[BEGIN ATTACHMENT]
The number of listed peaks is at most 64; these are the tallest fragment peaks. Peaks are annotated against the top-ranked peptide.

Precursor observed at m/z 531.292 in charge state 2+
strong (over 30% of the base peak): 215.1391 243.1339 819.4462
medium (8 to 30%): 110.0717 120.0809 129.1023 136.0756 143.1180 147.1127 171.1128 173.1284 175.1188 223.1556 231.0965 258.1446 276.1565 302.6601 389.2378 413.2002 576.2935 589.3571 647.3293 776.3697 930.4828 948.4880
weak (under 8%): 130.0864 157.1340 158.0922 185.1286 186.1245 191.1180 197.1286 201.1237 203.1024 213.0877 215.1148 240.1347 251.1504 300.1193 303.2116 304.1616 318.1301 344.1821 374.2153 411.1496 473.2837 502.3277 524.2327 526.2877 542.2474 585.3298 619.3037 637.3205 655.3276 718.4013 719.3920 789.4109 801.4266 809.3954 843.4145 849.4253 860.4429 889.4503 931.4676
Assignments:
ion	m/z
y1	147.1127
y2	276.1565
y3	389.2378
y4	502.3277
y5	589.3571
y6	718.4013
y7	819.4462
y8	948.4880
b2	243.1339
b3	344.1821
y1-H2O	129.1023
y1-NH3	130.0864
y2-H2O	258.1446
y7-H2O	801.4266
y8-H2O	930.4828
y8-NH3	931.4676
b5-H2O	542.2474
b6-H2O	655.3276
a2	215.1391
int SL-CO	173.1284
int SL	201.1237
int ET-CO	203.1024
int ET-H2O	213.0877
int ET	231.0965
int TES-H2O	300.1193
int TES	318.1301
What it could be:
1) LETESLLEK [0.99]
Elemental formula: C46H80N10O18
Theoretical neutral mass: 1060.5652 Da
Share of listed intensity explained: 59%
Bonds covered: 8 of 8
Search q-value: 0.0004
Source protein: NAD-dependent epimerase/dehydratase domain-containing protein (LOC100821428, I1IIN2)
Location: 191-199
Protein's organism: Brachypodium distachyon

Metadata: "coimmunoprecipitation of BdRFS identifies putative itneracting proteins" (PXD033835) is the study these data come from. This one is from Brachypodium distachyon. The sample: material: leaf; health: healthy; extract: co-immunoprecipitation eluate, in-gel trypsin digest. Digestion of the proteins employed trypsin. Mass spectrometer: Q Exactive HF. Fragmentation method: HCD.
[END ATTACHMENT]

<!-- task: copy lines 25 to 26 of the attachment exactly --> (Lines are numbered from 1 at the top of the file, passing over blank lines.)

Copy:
b6-H2O	655.3276
a2	215.1391